5 Myths About USPTO Ethics Investigations and Disciplinary Complaints

Michael E. McCabe, Jr.Patent Ethics, USPTO Ethics Investigation, USPTO OEDLeave a Comment

Many IP practitioners are misinformed about the function of the USPTO’s Office of Enrollment and Discipline (OED). Here are the top 5 myths about OED ethics investigations and attorney discipline at the USPTO. Myth #1 – The OED Only Cares About Practice Before the USPTO There is a perception that the USPTO only cares about enforcing its ethics rules in … Read More

PTAB And District Court Litigators Risk USPTO Ethical Discipline For Protective Order Violations

Michael E. McCabe, Jr.Patent Ethics, PTAB Discipline, PTO Ethics Decisions, USPTO OED2 Comments

In patent litigation, one of the first orders of business is entry of a protective order protecting the participant’s confidential information. While protective orders come in all shapes and sizes, such orders uniformly prohibit a receiving party from disclosing a producing party’s confidential information except to a limited universe of defined individuals. In addition, a standard provision in protective orders … Read More

Circuit Courts Warn: The New “F-Bomb” In Litigation Is “Frivolous”

Michael E. McCabe, Jr.Duty to TribunalLeave a Comment

It pays to be nice. That is the message from two recent Circuit Courts of Appeal decisions that criticized parties for lack of civility because counsel characterized their opponent’s arguments as “frivolous.” In the first case, Bennett v. State Farm Mut. Auto. Ins. Co., 731 F.3d 584, 585 (6th Cir. 2013), the Sixth Circuit reversed a judgment in favor of State Farm … Read More

“What We’ve Got Here Is Failure To Communicate”  – Preventing The Most Common Cause For Attorney Discipline And Malpractice

Michael E. McCabe, Jr.Communications, Failure to Communicate, Malpractice, Patent Ethics2 Comments

It is one of the most iconic lines in the history of American cinema.  Spoken by “The Captain”–the sadistic prison warden portrayed in the 1967 film Cool Hand Luke—the “failure to communicate” passage near the top of the American Film Institute’s list of top 100 movie quotations, nestled between “I love the smell of napalm in the morning” (Robert Duvall, … Read More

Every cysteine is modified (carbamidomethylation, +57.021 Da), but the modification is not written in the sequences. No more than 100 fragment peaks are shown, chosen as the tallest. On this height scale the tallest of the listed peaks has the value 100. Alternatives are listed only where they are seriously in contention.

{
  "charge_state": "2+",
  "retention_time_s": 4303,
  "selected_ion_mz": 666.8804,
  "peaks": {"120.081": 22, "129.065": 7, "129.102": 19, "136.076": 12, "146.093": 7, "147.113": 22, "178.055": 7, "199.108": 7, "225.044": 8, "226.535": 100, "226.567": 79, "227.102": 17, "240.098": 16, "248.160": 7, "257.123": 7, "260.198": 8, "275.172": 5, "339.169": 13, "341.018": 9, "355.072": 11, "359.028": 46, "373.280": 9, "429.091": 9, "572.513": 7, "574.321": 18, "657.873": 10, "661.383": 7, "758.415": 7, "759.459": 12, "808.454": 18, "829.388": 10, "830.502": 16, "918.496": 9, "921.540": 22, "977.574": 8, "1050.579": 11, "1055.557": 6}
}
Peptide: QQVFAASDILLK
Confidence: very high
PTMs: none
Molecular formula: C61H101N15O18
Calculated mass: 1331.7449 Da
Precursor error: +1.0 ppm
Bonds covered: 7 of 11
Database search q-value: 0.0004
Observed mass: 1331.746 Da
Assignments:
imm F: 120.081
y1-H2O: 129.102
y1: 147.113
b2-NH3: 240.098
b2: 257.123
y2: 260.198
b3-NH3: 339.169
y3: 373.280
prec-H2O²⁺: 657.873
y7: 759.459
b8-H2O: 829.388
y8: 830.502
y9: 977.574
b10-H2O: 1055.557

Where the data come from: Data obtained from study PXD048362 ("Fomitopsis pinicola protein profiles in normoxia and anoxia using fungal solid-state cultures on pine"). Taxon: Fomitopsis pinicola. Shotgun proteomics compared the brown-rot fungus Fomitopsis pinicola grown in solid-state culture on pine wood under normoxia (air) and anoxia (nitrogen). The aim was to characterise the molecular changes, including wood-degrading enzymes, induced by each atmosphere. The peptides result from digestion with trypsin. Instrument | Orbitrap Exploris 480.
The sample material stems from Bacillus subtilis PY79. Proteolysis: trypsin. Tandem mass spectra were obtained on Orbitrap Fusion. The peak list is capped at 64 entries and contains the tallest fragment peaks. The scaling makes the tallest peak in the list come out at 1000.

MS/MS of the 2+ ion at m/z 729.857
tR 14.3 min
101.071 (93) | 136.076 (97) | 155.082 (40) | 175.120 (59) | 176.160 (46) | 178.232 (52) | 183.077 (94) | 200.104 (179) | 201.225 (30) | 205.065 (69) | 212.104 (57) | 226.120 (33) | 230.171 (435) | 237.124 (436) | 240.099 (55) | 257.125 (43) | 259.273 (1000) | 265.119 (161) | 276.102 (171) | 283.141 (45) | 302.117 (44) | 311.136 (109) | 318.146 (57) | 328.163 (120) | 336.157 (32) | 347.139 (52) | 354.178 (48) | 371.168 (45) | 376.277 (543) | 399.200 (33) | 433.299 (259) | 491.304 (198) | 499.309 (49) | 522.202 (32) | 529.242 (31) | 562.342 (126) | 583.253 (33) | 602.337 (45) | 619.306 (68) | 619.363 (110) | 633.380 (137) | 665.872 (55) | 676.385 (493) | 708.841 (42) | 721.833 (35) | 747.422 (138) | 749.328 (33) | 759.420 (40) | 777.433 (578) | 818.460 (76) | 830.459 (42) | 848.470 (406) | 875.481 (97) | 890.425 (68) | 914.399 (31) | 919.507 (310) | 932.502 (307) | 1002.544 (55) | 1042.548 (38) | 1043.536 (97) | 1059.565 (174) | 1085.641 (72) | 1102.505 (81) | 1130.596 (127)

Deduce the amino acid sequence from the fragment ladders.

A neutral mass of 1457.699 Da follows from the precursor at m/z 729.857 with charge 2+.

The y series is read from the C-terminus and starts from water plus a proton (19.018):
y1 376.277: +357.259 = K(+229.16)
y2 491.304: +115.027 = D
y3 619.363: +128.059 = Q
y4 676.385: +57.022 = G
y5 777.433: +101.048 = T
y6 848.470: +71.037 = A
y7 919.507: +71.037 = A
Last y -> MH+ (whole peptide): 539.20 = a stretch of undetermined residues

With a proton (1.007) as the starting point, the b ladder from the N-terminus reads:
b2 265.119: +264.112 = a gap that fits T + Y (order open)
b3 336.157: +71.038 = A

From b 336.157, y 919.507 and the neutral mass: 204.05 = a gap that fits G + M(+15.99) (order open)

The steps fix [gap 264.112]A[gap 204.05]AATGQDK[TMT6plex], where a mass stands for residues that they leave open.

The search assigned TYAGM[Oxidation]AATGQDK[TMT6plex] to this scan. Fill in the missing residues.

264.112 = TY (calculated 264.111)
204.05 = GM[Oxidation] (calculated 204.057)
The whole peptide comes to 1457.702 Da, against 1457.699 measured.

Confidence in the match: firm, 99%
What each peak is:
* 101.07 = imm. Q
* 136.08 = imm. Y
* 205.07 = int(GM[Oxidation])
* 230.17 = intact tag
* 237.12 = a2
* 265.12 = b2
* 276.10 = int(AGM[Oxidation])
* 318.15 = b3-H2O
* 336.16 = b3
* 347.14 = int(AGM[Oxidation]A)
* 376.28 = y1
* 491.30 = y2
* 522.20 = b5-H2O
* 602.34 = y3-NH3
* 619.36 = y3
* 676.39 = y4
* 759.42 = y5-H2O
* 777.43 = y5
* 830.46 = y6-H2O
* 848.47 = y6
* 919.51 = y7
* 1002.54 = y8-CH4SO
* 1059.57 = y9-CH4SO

IP Litigators Beware: Bad News May Be Hazardous To Your Law License (Part 1 of 2)

Michael E. McCabe, Jr.IP Litigation Sanctions, Patent Litigation Ethics, USPTO OEDLeave a Comment

Many years ago, before Al Gore invented the internet and teenagers rode their bicycles before dawn, their palms black with ink, to deliver “the paper,” science fiction novelist Douglas Adams observed, “Nothing travels faster than the speed of light with the possible exception of bad news, which obeys its own special laws.”  Truer words today could not be spoken. Indeed, today the on-line … Read More

“Rising Star” Falls For Suspended Trademark Attorney

Michael E. McCabe, Jr.Conflicts of Interest, IP Ethics, PTO Ethics Rules, Trademark, USPTO Director DecisionsLeave a Comment

By all accounts, Jeremy Blackowicz is a fine trademark attorney with a long and bright future ahead. According to a recent version of his law firm’s website, Mr. Blackowicz was an associate in the Boston, Massachusetts intellectual property department of Day Pitney, LLP.  According to the firm’s website, Mr. Blackowicz, a 2001 graduate of Boston University School of Law, has been recognized … Read More

State Bar Discipline Can Be Hazardous To IP Attorneys’ Right To Practice Before The USPTO (Part 2 of 2)

Michael E. McCabe, Jr.IP Ethics, Reciprocal Discipline, USPTO Director DecisionsLeave a Comment

This is the second of a two-part series on reciprocal discipline in the USPTO.  To read the first part click here. Once the notice requirements set forth in Sections 11.24(a) and (b) have been satisfied, Section 11.24(d) dictates the manner in which the disciplinary hearing shall proceed. In accordance with Section 11.24(d), “the USPTO Director shall hear the matter . . … Read More

Patent Attorney Disbarred For Attempting To Extort Fees From Former Law Firm

Michael E. McCabe, Jr.IP Ethics, Patent Attorney Disciplinary Matters, Reciprocal Discipline, USPTO Director DecisionsLeave a Comment

On December 31, 2014, the USPTO Director issued an Order of Reciprocal Discipline excluding a Bellevue, Washington patent attorney from practicing before the Office. Former patent attorney Jeffrey T. Haley’s exclusion followed his voluntary resignation from the State Bar of Washington, where he had been charged with attempted extortion from his former law firm. The Compensation Dispute In 1979, Mr. Haley … Read More